... in which we learn about many beneficial (or harmful) compounds isolated from plants and animals.
"Molecules that affect the heart are not found only in plants. Toxic compounds that are similar in structure to the cardiac glycosides are found in animals. These molecules do not contain sugars, nor are they used as heart stimulants. Rather, they are convulsive poisons and of little medical value. The source of these venoms is amphibians; extracts from toads and frogs have been used as arrow poisons in many parts of the world. Interestingly, the toad is, after the cat, the most common animal attributed in folklore as a familiar to a witch. Many potions prepared by so-called witches were said to contain parts of toads. The molecule bufotoxin is the active component of the venom of the common European toad, Bufo vulgaris, and is one of the most toxic molecules known. "
"Alkaloids are often physiologically active in humans, usually affecting the central nervous system, and are generally highly toxic. Some of these naturally occurring compounds have been used as medicines for thousands of years. Derivatives made from alkaloids form the basis of a number of our modern pharmaceuticals, such as the pain-relieving molecule codeine, the local anesthetic benzocaine, and chloroquine, an antimalarial agent."
"Toxicity alone has been enough to ensure fame for some alkaloids. The poisonous component of the hemlock plant, Conium maculatum, responsible for the death of the philosopher Socrates in 399 B.C., is the alkaloid coniine. Socrates, convicted on charges of irreligion and the corruption of the young men of Athens, was sentenced to death by drinking a potion made from the fruit and seeds of hemlock. Coniine has one of the simplest structures of all the alkaloids, but it can be just as lethal a poison as more complicated alkaloid structures such as that of strychnine, from the seeds of the Asiatic tree Strychnos nux-vomica."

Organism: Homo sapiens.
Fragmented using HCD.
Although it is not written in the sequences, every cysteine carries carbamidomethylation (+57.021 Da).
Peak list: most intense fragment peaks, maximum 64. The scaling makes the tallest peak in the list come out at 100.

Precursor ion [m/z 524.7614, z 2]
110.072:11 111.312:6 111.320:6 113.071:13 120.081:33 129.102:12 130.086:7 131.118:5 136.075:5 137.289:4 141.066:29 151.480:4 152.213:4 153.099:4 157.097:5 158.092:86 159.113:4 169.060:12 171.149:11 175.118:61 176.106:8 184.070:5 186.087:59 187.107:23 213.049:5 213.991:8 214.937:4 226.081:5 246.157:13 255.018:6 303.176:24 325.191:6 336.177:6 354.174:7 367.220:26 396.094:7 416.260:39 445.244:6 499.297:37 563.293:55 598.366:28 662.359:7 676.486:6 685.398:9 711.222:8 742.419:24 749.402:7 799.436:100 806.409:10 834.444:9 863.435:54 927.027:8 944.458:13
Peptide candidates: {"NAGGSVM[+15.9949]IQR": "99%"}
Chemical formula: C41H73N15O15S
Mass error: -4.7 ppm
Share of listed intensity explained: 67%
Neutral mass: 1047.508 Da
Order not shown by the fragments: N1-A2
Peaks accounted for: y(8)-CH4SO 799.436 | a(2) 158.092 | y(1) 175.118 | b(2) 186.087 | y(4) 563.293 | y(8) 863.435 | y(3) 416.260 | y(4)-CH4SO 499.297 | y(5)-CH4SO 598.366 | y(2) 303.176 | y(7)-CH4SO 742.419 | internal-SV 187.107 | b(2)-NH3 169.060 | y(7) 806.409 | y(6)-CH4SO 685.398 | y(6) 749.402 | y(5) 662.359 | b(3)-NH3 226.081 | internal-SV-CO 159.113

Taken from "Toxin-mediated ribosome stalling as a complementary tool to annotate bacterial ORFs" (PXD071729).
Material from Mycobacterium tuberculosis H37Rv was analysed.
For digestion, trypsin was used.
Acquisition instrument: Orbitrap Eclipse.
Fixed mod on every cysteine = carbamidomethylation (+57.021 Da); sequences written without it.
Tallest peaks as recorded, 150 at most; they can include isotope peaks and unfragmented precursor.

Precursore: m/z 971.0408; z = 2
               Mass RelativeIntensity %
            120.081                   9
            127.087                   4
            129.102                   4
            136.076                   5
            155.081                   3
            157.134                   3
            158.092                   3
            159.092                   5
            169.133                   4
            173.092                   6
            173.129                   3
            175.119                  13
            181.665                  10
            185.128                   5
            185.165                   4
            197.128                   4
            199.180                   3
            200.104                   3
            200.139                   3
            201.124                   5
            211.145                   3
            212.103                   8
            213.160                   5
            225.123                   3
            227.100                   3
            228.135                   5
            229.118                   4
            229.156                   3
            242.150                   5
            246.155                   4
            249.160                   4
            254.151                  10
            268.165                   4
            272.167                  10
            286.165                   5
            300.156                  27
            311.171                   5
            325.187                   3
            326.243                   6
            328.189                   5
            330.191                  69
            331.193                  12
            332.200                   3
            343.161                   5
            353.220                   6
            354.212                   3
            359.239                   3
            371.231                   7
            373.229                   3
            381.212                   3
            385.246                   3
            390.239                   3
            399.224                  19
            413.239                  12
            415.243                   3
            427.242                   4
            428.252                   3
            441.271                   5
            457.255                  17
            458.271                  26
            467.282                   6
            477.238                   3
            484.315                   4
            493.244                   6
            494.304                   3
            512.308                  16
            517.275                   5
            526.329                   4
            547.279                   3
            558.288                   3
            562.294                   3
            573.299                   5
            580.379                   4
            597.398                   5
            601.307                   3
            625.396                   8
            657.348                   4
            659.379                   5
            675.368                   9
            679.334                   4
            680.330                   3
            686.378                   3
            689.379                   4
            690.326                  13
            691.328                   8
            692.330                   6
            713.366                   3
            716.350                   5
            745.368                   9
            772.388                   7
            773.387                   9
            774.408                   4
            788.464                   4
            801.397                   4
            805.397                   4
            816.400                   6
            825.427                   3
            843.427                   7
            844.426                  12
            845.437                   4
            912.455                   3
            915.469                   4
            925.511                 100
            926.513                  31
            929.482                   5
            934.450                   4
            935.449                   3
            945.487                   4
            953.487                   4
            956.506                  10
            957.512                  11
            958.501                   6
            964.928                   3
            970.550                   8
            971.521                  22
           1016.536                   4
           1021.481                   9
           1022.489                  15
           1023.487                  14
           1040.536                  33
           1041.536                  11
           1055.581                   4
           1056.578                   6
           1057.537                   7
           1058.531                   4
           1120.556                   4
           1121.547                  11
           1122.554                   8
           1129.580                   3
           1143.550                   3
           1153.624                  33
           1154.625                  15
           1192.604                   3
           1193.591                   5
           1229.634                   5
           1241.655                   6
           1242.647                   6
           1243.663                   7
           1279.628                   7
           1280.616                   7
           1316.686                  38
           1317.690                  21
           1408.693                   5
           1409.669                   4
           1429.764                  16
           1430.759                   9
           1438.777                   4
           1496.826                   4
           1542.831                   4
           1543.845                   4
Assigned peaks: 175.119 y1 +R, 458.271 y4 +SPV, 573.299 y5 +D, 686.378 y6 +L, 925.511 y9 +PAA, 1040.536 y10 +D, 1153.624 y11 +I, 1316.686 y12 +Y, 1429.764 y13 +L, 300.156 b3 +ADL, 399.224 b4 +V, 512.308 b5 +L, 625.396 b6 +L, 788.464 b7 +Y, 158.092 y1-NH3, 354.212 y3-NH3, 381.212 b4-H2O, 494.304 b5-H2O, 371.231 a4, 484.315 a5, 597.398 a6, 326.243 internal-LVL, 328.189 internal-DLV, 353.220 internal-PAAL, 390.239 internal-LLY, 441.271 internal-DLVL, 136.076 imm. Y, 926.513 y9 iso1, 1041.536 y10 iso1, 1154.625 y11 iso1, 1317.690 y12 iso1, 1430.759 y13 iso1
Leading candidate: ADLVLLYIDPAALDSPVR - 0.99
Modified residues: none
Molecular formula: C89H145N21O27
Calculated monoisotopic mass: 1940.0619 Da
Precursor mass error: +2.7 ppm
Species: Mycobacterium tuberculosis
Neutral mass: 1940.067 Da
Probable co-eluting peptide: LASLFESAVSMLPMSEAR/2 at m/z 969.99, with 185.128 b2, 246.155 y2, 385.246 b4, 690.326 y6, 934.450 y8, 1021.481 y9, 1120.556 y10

"As bizarre as it might seem, the poisonous compound atropine acts as an antidote for groups of even more toxic compounds. Nerve gases such as sarin—released by terrorists in the Tokyo subway in April of 1995—and organophosphate insecticides, such as parathion, act by preventing the normal removal of a messenger molecule that transmits a signal across a nerve junction. When this messenger molecule is not removed, nerve endings are continuously stimulated, which leads to convulsions and, if the heart or lungs are affected, to death. Atropine blocks the production of this messenger molecule, so provided the right dosage is given, it is an effective remedy for sarin or parathion."
"The effects of some of the alkaloid molecules from this group can be so devastating that whole communities, afflicted with horrendous suffering, assumed that the catastrophe was the result of an evil spell cast by local witches. This group of alkaloids is found in the ergot fungus, Claviceps purpurea, that infects many cereal grains but especially rye. Ergotism or ergot poisoning was until fairly recently the next-largest microbial killer after bacteria and viruses. One of these alkaloids, ergotamine, causes blood vessels to constrict; another, ergonovine, induces spontaneous abortions in humans and livestock; while others cause neurological disturbances. Symptoms of ergotism vary depending on the amount of the different ergot alkaloids present but can include convulsions, seizures, diarrhea, lethargy, manic behavior, hallucinations, distortion of the limbs, vomiting, twitching, a crawling sensation on the skin, numbness in the hands and feet, and a burning sensation becoming excruciatingly painful as gangrene from decreased circulation eventually sets in. "
"Like cocaine, ergot alkaloids, although toxic and dangerous, have had a long history of therapeutic use, and ergot derivatives still play a role in medicine. For centuries herbalists, midwives, and doctors used extracts of ergot to hasten childbirth or produce abortions. Today ergot alkaloids or chemical modifications of these compounds are used as vasoconstrictors for migraine headaches, to treat postpartum bleeding, and as stimulants for uterine contractions in childbirth."
"The alkaloids of ergot all have the same common chemical feature; they are derivatives of a molecule known as lysergic acid."